TJJD

Statements by co-actor, which is against his self interest, may be used in probable cause determination to arrest respondent.[Chaves v. State](09-1-5A)

On December 18, 2008, the Houston Court of Appeals (1st Dist), conclude that co-actor's statement was a statement against his self-interest and therefore inherently credible and thus could be used to establish probable cause to take appellant into custody.

09-1-5A. Chaves v. State, No. 01-07-00563-CR, MEMORANDUM, 2008 WL 5263404 (Tex.App.-Hous. (1 Dist.) 12/18/08)

Facts: On February 15, 2001, a black male and appellant went into a dry cleaners, where the complainant, Kimyen Tran, was working. The black male had a knife and appellant had a gun. After they stole $100 from the complainant's cash register and her jewelry, appellant took her to the back restroom, forced her to remove her clothing, and sexually assaulted her. When the two men left the dry cleaners, the complainant went to a nearby Domino's Pizza to call the police.

Officer Wise Epps of the Houston Police Department went to the dry cleaners, where he was told by the complainant that one of the robbers was a black male and the other a Hispanic male.

When a black male came into the dry cleaners four days after the robbery and asked for change, the complainant recognized his voice as that of the black male from the robbery. The complainant activated the silent alarm, and Officer Brian Diettrich of the Houston Police Department responded to the call. Officer Diettrich located the black male, subsequently identified as Marvin Bates, across the street and arrested him. Bates admitted he was at the scene, but he told Officer Diettrich that he was not involved in the robbery, but was merely a witness. Bates identified appellant as the person responsible for both the robbery and something else he did not want to discuss (later determined to be the sexual assault). Bates described appellant for Officer Diettrich, saying that he was Hispanic and had a tattoo on his arm that said ES. After Officer Diettrich determined that no warrant was required, he went to the school where Bates and appellant were classmates and took appellant into custody. [FN2] Officer Diettrich determined he had probable cause to arrest appellant based on an offense report, talking with the complainant, and talking with Bates. Following his arrest, appellant wrote a statement that admitted his involvement in the aggravated robbery and sexual assault.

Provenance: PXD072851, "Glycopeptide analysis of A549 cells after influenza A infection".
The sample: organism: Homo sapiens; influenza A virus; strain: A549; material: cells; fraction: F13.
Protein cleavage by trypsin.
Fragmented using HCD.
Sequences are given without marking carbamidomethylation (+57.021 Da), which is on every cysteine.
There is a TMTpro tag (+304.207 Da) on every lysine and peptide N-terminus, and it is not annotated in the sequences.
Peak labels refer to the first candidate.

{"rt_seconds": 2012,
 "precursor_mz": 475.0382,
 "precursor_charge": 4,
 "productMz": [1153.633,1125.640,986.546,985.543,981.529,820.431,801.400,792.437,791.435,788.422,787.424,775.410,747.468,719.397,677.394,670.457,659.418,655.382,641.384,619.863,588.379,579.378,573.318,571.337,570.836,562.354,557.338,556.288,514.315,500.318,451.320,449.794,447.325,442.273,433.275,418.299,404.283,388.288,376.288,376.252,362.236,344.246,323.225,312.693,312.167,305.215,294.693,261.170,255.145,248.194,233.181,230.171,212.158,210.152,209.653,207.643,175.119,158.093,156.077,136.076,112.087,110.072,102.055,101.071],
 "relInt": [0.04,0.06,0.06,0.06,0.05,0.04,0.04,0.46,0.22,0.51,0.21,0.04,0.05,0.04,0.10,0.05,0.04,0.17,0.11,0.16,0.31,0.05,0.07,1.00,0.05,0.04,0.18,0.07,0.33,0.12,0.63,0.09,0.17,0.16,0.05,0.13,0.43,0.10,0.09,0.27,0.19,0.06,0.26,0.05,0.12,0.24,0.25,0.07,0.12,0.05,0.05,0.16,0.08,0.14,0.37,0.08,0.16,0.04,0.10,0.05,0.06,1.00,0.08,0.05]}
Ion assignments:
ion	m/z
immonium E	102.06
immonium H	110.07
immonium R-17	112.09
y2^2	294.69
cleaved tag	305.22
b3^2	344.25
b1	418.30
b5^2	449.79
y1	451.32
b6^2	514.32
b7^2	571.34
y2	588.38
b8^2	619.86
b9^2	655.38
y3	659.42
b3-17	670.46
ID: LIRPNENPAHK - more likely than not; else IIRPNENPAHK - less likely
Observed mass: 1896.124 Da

FN2. Appellant was 15 years old when Bates took him into custody.

On May 13, 2002, appellant pleaded guilty to the offense of aggravated robbery and aggravated sexual assault and received a 35-year sentence. On April 5, 2006, appellant argued at a writ of habeas corpus hearing that his plea was involuntary due to erroneous advice from his attorney that he had to plead guilty or the sentences would be stacked. The Court of Criminal Appeals agreed, and the aggravated robbery case was remanded for a new trial. On June 20, 2007, appellant's case went to trial, and on June 25 the jury found him guilty and assessed punishment at 35 years and a $10,000 fine.

Held: Affirmed.

Memorandum Opinion: Probable cause has been defined as the existence of reasonably trustworthy information sufficient to warrant a reasonable person to believe that a particular person has committed an offense. Ballard, 987 S.W.2d at 892. Probable cause to arrest exists when the facts and circumstances within the knowledge of the arresting officer, and of which he has reasonably trustworthy information, are sufficient to warrant a reasonable and prudent man in believing that a particular person has committed or is committing a crime. Cornealius v. State, 870 S.W.2d 169, 172 (Tex.App.--Houston [14th Dist.] 1994), aff'd, 900 S.W.2d 731 (Tex.Crim.App.1995). A statement against penal interest is inherently credible and may be sufficient, in and of itself, to establish probable cause. Id. In reviewing the sufficiency of probable cause, the appellate court will look to the facts and circumstances of each case. Id.